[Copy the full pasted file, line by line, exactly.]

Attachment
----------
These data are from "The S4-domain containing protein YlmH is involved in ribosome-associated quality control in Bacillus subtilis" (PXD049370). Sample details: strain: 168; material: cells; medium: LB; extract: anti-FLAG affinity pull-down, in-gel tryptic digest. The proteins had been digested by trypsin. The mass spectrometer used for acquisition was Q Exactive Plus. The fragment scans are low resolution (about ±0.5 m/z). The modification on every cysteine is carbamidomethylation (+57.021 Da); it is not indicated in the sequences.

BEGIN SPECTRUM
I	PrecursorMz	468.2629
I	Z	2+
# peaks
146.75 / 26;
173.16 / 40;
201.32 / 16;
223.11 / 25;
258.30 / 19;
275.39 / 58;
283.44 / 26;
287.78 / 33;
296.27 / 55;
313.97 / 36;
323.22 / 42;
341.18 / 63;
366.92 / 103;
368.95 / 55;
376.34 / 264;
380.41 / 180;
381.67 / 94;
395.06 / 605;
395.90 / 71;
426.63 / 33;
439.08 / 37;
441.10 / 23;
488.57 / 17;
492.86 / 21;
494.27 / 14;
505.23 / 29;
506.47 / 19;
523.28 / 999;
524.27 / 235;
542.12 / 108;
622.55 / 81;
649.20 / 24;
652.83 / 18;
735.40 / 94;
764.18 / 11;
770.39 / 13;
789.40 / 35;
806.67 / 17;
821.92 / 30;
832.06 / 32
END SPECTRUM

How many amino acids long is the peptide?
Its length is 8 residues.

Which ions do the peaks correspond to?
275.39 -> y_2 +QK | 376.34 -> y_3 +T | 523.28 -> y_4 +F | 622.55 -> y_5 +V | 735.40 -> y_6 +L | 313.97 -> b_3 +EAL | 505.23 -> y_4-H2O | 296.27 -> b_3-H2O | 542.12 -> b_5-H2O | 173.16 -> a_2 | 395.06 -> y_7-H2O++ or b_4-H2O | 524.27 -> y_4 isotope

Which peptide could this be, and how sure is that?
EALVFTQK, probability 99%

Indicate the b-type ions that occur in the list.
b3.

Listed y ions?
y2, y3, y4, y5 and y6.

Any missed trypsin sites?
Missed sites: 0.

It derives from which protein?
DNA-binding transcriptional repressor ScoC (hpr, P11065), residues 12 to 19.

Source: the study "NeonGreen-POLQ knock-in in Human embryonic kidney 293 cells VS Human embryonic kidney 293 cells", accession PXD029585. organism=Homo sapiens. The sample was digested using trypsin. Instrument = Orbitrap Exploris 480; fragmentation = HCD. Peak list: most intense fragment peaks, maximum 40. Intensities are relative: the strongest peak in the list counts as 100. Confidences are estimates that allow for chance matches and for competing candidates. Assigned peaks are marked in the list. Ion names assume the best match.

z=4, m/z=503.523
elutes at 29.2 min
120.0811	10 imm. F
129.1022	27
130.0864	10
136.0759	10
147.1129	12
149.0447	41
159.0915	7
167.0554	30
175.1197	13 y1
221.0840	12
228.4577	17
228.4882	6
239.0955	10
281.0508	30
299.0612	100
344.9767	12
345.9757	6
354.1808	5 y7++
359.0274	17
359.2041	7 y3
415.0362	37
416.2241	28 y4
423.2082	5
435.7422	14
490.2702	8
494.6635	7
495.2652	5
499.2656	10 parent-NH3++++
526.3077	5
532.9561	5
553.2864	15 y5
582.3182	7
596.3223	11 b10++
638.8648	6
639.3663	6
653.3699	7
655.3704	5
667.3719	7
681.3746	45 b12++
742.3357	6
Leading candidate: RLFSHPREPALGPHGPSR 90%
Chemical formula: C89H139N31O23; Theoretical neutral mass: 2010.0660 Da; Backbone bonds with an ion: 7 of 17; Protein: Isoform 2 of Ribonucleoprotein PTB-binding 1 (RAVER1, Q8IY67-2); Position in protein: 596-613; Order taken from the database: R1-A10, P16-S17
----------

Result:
These data are from "The S4-domain containing protein YlmH is involved in ribosome-associated quality control in Bacillus subtilis" (PXD049370). Sample details: strain: 168; material: cells; medium: LB; extract: anti-FLAG affinity pull-down, in-gel tryptic digest. The proteins had been digested by trypsin. The mass spectrometer used for acquisition was Q Exactive Plus. The fragment scans are low resolution (about ±0.5 m/z). The modification on every cysteine is carbamidomethylation (+57.021 Da); it is not indicated in the sequences.

BEGIN SPECTRUM
I	PrecursorMz	468.2629
I	Z	2+
# peaks
146.75 / 26;
173.16 / 40;
201.32 / 16;
223.11 / 25;
258.30 / 19;
275.39 / 58;
283.44 / 26;
287.78 / 33;
296.27 / 55;
313.97 / 36;
323.22 / 42;
341.18 / 63;
366.92 / 103;
368.95 / 55;
376.34 / 264;
380.41 / 180;
381.67 / 94;
395.06 / 605;
395.90 / 71;
426.63 / 33;
439.08 / 37;
441.10 / 23;
488.57 / 17;
492.86 / 21;
494.27 / 14;
505.23 / 29;
506.47 / 19;
523.28 / 999;
524.27 / 235;
542.12 / 108;
622.55 / 81;
649.20 / 24;
652.83 / 18;
735.40 / 94;
764.18 / 11;
770.39 / 13;
789.40 / 35;
806.67 / 17;
821.92 / 30;
832.06 / 32
END SPECTRUM

How many amino acids long is the peptide?
Its length is 8 residues.

Which ions do the peaks correspond to?
275.39 -> y_2 +QK | 376.34 -> y_3 +T | 523.28 -> y_4 +F | 622.55 -> y_5 +V | 735.40 -> y_6 +L | 313.97 -> b_3 +EAL | 505.23 -> y_4-H2O | 296.27 -> b_3-H2O | 542.12 -> b_5-H2O | 173.16 -> a_2 | 395.06 -> y_7-H2O++ or b_4-H2O | 524.27 -> y_4 isotope

Which peptide could this be, and how sure is that?
EALVFTQK, probability 99%

Indicate the b-type ions that occur in the list.
b3.

Listed y ions?
y2, y3, y4, y5 and y6.

Any missed trypsin sites?
Missed sites: 0.

It derives from which protein?
DNA-binding transcriptional repressor ScoC (hpr, P11065), residues 12 to 19.

Source: the study "NeonGreen-POLQ knock-in in Human embryonic kidney 293 cells VS Human embryonic kidney 293 cells", accession PXD029585. organism=Homo sapiens. The sample was digested using trypsin. Instrument = Orbitrap Exploris 480; fragmentation = HCD. Peak list: most intense fragment peaks, maximum 40. Intensities are relative: the strongest peak in the list counts as 100. Confidences are estimates that allow for chance matches and for competing candidates. Assigned peaks are marked in the list. Ion names assume the best match.

z=4, m/z=503.523
elutes at 29.2 min
120.0811	10 imm. F
129.1022	27
130.0864	10
136.0759	10
147.1129	12
149.0447	41
159.0915	7
167.0554	30
175.1197	13 y1
221.0840	12
228.4577	17
228.4882	6
239.0955	10
281.0508	30
299.0612	100
344.9767	12
345.9757	6
354.1808	5 y7++
359.0274	17
359.2041	7 y3
415.0362	37
416.2241	28 y4
423.2082	5
435.7422	14
490.2702	8
494.6635	7
495.2652	5
499.2656	10 parent-NH3++++
526.3077	5
532.9561	5
553.2864	15 y5
582.3182	7
596.3223	11 b10++
638.8648	6
639.3663	6
653.3699	7
655.3704	5
667.3719	7
681.3746	45 b12++
742.3357	6
Leading candidate: RLFSHPREPALGPHGPSR 90%
Chemical formula: C89H139N31O23; Theoretical neutral mass: 2010.0660 Da; Backbone bonds with an ion: 7 of 17; Protein: Isoform 2 of Ribonucleoprotein PTB-binding 1 (RAVER1, Q8IY67-2); Position in protein: 596-613; Order taken from the database: R1-A10, P16-S17